Abram’s dust is also a reminder of the first dust, the raw material of earth that God’s breath turned into a living creature, man. Abram’s seed as the dust of the earth foreshadows Abram’s seed as the new humanity, a new man taking possession of the world.

Abraham’s Seed: The Stars of the Heavens

The second symbol of Adam’s seed is revealed to Abram after he has driven Chedorlaomer and Co. out of the land. On Abram’s return from battle, the king of Sodom puts on airs, claiming sovereignty over the rescued souls and offering booty to Abram, as though Abram had fought in his service. But Melchizedek, another and a better sort of king, blesses Abram. That blessing is confirmed in the next chapter by God himself, who says: “Go ahead, look at the heavens and count the stars, if you can count them. . . . So shall your seed be” (Gen. 15:5). The stars of the heavens, like the dust of the earth, are numerous, and this is the immediate point that God makes: count them if you can.

But just as the dust of the earth is a symbol appropriate to its context, so too are the stars of heaven. Abram stands among kings: he has conquered oppressive kings; he has spurned a pretentious king; and he has been blessed by a righteous king. But who will reign in Abram’s place when he dies? Not just a single heir ruling merely on earth, replies God, but a host of princes ruling and giving light as the stars reign in the heavens.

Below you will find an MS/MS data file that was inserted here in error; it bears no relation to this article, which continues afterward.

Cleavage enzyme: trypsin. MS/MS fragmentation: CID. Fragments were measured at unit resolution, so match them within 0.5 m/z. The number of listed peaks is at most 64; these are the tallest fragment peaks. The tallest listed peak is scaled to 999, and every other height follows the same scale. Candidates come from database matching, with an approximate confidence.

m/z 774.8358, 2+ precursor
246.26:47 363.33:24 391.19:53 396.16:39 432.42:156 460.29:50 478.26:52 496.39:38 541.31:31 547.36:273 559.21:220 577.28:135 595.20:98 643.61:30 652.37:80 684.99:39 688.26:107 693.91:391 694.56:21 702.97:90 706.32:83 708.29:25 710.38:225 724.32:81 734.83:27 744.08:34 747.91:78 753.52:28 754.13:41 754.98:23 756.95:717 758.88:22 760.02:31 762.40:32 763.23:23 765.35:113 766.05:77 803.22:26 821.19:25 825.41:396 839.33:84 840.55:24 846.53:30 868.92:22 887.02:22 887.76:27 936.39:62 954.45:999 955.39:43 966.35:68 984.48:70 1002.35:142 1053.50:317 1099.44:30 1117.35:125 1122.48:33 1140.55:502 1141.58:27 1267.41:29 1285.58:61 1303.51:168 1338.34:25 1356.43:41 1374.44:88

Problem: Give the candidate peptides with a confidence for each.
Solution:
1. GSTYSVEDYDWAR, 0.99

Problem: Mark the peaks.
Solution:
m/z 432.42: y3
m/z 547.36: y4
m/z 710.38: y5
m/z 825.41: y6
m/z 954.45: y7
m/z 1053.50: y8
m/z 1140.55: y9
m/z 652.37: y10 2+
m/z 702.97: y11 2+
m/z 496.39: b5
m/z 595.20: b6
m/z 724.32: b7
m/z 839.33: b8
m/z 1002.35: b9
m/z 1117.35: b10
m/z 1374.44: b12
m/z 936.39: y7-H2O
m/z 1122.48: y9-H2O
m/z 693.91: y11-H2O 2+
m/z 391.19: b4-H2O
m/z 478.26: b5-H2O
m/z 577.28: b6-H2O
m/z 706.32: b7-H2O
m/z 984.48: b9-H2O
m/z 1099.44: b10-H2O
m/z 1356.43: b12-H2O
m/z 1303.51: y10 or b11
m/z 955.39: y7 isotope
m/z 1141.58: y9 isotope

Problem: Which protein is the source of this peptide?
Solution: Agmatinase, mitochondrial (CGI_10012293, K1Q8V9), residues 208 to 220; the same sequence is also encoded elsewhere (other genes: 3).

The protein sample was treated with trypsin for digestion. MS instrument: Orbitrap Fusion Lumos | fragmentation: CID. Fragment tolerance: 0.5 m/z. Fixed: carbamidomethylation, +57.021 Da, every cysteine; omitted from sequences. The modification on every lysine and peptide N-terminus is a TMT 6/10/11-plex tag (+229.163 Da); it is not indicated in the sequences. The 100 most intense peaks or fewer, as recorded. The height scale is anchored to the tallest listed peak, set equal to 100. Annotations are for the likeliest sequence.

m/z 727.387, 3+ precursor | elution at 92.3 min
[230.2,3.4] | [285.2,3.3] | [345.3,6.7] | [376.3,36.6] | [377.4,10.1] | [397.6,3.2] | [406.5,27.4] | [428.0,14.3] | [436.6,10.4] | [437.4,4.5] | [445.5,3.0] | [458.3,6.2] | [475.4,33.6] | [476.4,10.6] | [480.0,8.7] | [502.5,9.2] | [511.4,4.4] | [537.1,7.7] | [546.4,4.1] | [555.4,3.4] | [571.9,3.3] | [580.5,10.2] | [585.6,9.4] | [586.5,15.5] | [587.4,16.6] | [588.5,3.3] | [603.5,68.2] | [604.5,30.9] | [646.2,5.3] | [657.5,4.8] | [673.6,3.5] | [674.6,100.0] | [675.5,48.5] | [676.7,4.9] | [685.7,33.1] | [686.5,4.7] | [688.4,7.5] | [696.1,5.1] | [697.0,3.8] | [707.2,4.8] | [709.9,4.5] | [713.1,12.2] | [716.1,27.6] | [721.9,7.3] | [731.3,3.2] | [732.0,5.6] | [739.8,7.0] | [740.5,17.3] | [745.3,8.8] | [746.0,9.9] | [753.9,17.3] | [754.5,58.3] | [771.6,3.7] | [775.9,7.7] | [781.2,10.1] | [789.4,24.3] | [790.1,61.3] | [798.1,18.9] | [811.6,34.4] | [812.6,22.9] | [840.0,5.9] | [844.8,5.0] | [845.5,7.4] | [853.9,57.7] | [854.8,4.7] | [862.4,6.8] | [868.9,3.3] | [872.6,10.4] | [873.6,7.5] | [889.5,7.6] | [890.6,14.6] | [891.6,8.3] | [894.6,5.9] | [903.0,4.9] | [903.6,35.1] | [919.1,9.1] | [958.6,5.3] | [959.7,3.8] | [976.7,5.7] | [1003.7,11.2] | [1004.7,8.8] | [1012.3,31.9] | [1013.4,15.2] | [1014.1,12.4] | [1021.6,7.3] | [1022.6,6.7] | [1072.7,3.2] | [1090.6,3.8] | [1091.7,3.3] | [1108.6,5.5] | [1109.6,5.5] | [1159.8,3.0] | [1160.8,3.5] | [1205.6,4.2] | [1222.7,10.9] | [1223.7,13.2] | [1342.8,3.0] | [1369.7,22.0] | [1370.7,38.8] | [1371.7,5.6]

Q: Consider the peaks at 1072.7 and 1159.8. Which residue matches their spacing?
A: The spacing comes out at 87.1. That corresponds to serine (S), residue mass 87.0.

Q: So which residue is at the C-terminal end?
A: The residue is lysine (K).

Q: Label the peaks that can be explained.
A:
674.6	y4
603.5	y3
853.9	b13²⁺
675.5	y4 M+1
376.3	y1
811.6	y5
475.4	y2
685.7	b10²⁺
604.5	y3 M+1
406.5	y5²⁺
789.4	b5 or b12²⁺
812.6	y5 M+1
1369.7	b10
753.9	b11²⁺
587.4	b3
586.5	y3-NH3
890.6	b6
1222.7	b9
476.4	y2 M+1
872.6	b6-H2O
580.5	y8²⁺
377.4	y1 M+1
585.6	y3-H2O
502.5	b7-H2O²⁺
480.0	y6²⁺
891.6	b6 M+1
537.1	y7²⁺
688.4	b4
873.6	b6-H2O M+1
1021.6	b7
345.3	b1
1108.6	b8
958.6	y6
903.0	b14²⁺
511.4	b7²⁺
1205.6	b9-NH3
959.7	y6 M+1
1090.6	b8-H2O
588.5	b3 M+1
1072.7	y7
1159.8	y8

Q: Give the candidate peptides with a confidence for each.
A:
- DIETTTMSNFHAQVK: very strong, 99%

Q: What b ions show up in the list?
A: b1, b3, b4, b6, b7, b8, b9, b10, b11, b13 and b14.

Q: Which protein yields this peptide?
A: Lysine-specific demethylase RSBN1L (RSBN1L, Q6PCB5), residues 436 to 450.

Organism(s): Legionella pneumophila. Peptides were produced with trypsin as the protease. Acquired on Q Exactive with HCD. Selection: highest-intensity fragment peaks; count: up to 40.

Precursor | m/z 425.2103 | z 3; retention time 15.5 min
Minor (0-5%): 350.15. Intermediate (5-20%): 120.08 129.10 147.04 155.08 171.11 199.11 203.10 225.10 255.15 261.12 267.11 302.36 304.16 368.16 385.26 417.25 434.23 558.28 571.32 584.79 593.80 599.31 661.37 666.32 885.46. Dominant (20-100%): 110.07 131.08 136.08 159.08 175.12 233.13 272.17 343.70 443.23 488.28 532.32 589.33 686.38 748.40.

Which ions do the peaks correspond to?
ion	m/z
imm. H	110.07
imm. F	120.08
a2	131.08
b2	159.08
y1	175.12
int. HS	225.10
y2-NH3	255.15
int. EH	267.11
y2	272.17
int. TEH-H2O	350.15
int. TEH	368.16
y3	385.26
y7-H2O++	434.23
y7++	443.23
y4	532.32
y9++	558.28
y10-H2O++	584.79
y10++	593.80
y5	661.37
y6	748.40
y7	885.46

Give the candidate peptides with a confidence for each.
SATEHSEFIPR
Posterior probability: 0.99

Abraham’s Seed: The Sand of the Shore of the Sea

The final symbol for the numerous offspring of Abram—now renamed Abraham—is revealed by the angel on Mount Moriah after Abraham proves his faith by offering his son. There’s first a repetition of the stars symbol, “Blessing I will bless you, and multiplying I will multiply your seed, as the stars of the heavens,” which is followed by a new symbol, “and as the sand which is on the shore of the sea” (Gen. 22:17). Once again, the immediate meaning of the symbol is multiplication. If you’ve managed to count the stars by now, try adding in the sand.

But the sand on the shore of the sea strikes another chord: Abraham’s offspring have now been typified by all three realms of creation: first the dust of the earth, then the stars of the heavens, and finally the sand on the shore of the sea. It’s not obvious that sand lends itself to symbolic interpretation like the dust and the stars do. But that may be the point: our attention is turned away from sand per se to its association with the sea, which completes the threefold symbolic portrayal of Abraham’s offspring, filling the fulness of creation.